Two days of Dance – La Entrada Universitaria and the Day of the Campesino in Siripaca

Every year in La Paz there is a large dance festival put together by the local university, called the Entrada Universitaria. This festival includes dances from across Bolivia which are predominately performed by university students. The dances begin near the bus station and continue downtown along El Prado and Camacho streets, and they last the entire day.


Male Morenada Dancer
Kirsten and I took the bus to La Paz early in the morning to make it there with enough time to see most of the dances. We got dropped off near the cemetery and had to walk through the cemetery (which was really cool) to get to the teleferico station which went toward the bus station downtown. We made it to the dance around 11 AM and rented a ground level seat in order to get some good pictures of the dancers. The dances are very diverse and come from both the lowland and highland regions of Bolivia. We both much preferred this festival to the Chacaltaya festival we attended a few weeks earlier due to the greater diversity of dances and costumes. The dancers at this festival also seemed to be much more happy to be performimg compared to the other festival. My favorite dance was the Tobas, which comes from the Amazonian part of Bolivia. The dancers carry spears and bows and the costumes feature lots of colorful feathers and skulls. We stayed for a few hours before catching the bus back to Copacabana.  


Waca Waca Dance
The following day, we were invited to another dance festival in the village of Siripaca, about 30 minutes from Copacabana. This festival was put together by a number of small villages for the school kids to perform various dances for the communities. We arrived just after noon and were treated to a lunch of potatoes, oca, sweet potatoes, and chicken, before the dances began. The kids started dancing about 40 minutes later. One of the first dances involved small children dressed as birds dancing around a large paper egg, out of which an even smaller child popped out of after a few minutes, which was adorable. The dancers got progressively older as the performances went on, and because of that the quality got better. Many of the dances had live bands from their respective villages playing along with the children, though a few just used a CD for the dance track. The dances lasted for about an hour and a half, after which Kirsten and I walked down to the lake to take photos of the mountains and sit in the shade, since the sun was pounding down on us during the dances. We stayed about 2 hours after the dances ended, which was completely unnecessary, but the day was still enjoyable as the children dancing was very entertaining. Overall it was great two days of dance festivals, both urban and rural.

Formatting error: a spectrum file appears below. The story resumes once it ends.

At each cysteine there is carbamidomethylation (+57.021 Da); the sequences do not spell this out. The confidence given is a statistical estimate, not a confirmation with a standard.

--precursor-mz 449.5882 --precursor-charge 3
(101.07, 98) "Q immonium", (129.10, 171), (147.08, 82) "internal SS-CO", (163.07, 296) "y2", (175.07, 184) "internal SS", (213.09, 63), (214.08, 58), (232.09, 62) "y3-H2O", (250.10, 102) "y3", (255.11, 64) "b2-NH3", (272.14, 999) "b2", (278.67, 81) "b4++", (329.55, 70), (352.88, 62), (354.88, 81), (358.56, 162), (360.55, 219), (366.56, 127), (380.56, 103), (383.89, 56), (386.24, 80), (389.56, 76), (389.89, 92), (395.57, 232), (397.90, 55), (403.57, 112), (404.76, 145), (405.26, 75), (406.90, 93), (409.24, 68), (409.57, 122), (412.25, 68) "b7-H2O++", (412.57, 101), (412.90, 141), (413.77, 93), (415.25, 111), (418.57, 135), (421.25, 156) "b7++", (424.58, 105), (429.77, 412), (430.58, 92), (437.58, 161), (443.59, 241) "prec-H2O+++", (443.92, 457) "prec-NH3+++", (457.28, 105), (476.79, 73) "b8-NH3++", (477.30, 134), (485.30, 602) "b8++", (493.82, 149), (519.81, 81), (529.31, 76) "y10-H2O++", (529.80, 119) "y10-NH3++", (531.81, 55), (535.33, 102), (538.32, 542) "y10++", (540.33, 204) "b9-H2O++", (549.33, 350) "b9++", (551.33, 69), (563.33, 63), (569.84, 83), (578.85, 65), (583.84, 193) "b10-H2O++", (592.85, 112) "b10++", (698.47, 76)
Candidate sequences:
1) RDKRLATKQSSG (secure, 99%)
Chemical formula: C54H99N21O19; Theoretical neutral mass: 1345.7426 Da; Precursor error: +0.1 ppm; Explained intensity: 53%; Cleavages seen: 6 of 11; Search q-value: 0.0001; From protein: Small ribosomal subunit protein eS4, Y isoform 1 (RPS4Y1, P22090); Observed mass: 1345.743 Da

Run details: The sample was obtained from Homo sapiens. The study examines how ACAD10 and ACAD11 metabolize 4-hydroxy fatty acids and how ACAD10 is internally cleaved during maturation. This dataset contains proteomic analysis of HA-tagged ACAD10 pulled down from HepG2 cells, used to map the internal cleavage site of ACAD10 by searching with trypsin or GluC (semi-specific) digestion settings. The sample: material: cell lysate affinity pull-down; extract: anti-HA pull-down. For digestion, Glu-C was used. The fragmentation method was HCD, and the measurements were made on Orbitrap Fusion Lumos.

Kids dressed up like birds
Lowland Bolivian dance


Chacaltaya – El Alto’s impressive dance festival 

Chacaltaya is a giant multi-day dance festival which occurs in El Alto, Bolivia, the sprawling expanse of city just outside of La Paz. Thousands of Bolivians participate in the dances, which are sponsored by a series of wealthy locals each year. The dancers practice the dances for weeks before the official day, and the bands play new songs written especially for that year’s festival.  
We arrived at the festival around 10 AM and rented some top row seats for a good view of the dances. A majority of the dances performed were Morenada, which is a Bolivian dance which imitates the African slaves in chain-gang which were brought by the Spanish during the colonial period. Each group of performers were huge, many with a couple hundred dancers and a large band which marched in between two large groups of dancers so they could all hear the music. Most of the musicians weren’t especially great, and had serious problems keeping a steady beat/tempo. There were occasionally non-Morenada dances, but they were few and far between. The crowds got progressively larger as the day went on, and the bench seating (similar to bleachers at a sporting event) got more crowded and uncomfortable as the day went on. If we weren’t there with other people I would have left soon after the bleachers filled due to the crowding, but we stayed for a few more hours.  
The festival is absolutely worth seeing if you’re in La Paz at the time, but probably not for an entire day like we were since a majority of the dances are the same. We saw very few other tourists visiting the festival, which is a shame since it’s a true Bolivian experience in a very accessible location for visitors to La Paz. I’d recommend staying for at least 1-2 hours if you want to see the gist of what’s happening, but no more than half a day is really necessary.